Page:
Monnara Iunnara Volume 10: The Americans

Chapter 1: Humanity's Greatest Experiment

What Kind of people are the Americans? 

 

Introduction: Two Americans with Differing Points of View 

10) A cowboy is being chased across a rocky desert by five Indians with rifles. All are on horseback. The cavalry spots the situation from a nearby ridge and sound the alarm. they then barrel down a hill and obliterate the Indians in a hail of gunfire. 

11)The Indians hit the ground, and the cowboy and cavalry dismount their horses and pose bravely in front of a billowing American flag. The scene is revealed to be taking place on a screen in a movie theater. the audience is clapping and cheering. One man is weeping with joy. His friend gawks at him in shock. Walking out of the theater the gawker presses his friend. "What was so great that you were applauding and everything?" The weeper explains that he always loved westerns.


It's fantastic to see the American cavalry sweep up a band of Indians while the Stars and Stripes waves in the background!
멋진 미국 기병대들이 인디언 무리들을 소탕하고 성조기 휘날리는 모습은 너무 근사 해
The friend points indignantly.


You've been brainwashed by Hollywood!
너도 할리우드 영화에 세뇌되었구나!

He goes on to point out that the whites chased the Indians off of the land that their ancestors had occupied since time and memorial. How should we react to these movies made by the whites? Should we like them and clap or shed tears for the Indians? Storming off, he says


It's huge differences in point of view that make America such an interesting nation to me.
미국은 바라보는 각도에 따라 너무 큰 차이가 나는 아주 흥미로운 나라라는 게 이런 데에서 나타나지!

12)  It's at this point that we're introduced to the author, wearing what appears to be an artist's beret and glasses. We're going to start our look at America from the name and build up from there (이름부터 짚고 너머가자고). America is also known as The United States of America. There are plenty of countries on the American continent, but only the U.S.A. is called America. But why, asks the author after explaining nothing about what U.S.A. means, do Koreans call the U.S.A. Miguk? This is the thing that surprises me (but probably shouldn't) about this book. We don't even start off the book in America.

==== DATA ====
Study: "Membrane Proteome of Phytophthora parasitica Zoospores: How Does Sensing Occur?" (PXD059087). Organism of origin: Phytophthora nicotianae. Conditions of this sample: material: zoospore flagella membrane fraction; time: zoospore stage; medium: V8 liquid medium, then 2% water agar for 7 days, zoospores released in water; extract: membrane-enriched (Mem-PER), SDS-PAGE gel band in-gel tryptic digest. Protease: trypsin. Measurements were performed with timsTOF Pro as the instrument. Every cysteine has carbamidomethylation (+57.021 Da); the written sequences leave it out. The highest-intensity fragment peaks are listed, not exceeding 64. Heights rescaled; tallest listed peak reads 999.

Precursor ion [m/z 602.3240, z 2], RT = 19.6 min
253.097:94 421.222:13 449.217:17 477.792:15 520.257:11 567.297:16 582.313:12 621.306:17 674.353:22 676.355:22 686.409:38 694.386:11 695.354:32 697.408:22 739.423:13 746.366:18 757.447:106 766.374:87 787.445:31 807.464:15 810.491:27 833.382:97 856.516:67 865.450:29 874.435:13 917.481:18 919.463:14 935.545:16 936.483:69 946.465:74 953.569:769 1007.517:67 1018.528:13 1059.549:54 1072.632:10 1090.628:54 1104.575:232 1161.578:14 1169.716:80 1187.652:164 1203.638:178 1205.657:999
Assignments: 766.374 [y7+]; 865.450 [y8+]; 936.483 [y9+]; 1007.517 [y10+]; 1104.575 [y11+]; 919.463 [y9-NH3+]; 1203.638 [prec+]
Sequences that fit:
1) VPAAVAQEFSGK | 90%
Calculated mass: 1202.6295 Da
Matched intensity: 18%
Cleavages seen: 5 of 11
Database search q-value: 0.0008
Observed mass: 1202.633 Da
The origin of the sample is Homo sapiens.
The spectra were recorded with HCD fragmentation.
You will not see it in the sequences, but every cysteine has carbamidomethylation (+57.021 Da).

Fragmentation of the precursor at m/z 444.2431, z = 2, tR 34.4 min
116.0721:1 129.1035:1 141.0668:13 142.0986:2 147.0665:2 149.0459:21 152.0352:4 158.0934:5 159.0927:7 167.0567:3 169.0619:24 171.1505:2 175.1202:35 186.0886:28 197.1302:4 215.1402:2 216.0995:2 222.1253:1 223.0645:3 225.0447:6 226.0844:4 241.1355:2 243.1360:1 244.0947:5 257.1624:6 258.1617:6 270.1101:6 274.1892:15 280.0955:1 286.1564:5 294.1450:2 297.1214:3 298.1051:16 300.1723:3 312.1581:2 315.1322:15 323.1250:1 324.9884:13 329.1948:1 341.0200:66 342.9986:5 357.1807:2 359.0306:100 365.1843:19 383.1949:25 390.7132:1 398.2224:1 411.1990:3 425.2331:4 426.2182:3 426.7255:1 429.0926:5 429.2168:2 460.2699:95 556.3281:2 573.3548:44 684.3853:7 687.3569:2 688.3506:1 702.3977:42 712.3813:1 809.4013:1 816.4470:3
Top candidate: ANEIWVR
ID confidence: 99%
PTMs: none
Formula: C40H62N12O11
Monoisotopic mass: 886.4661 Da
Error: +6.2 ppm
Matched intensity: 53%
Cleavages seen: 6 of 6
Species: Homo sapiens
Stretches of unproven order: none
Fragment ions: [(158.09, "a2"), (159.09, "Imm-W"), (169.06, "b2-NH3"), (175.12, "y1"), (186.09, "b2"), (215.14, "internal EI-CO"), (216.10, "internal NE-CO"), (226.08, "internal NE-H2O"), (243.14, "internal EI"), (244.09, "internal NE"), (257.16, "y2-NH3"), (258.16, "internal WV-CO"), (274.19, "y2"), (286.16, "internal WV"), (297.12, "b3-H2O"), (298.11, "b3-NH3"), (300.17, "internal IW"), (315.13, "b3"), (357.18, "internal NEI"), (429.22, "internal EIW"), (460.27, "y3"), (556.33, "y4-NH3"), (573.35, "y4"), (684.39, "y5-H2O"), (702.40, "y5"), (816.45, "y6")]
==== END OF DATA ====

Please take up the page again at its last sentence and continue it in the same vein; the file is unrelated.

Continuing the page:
So why do we call Miguk Miguk? "Because Miguk is named Miguk, that's why we call it Miguk." a helpful cartoon American tells a confused cartoon Korean.
In reality, if you say Miguk to an American, he won't understand you. Japanese people call America 'Beikoku', which American's also can't understand. The Chinese say Meiguo, and again the cartoon American lets out an exasperated puff.

A Rather Out-of-Place Seeming Digression into the Origins of Various Countries' Names 

13)  Do you know why China is called 'China' in English?  The first time China became known to the West was during the Qin Dynasty, represented by a picture of Shi Huang Di. The name Qin was transmitted to Europe, changing along the way from Qin to Cina, Cina, Shin, Hina, etc. Each country in Europe pronounces China's name in a different but related way.
So now the English name for China is the most widely known name for the country.
Japan, says the cartoon author, is the same. Rhie Won-bok certainly likes to stick with what he knows. Having made it very clear that he doesn't know all that much about America, he has spent a full half of the book thus far discussing countries other than the U.S. So the English name for Japan comes from Riben (or 지펀, according to Rhie), the Chinese pronunciation of the Chinese characters 日本 . Now we see a huffy samurai, and learn that Japanese people, especially those with great pride in Japan (일본에 대해 높은 긍지를 지닌 일본사람들) can not help but consider the word 'Japan' insulting, because it comes from China. It strikes me that I haven't seen Rhie use this expression "have great pride" for any other nation. I wonder if it has some sort of negative connotation. Anyway, this, we learn,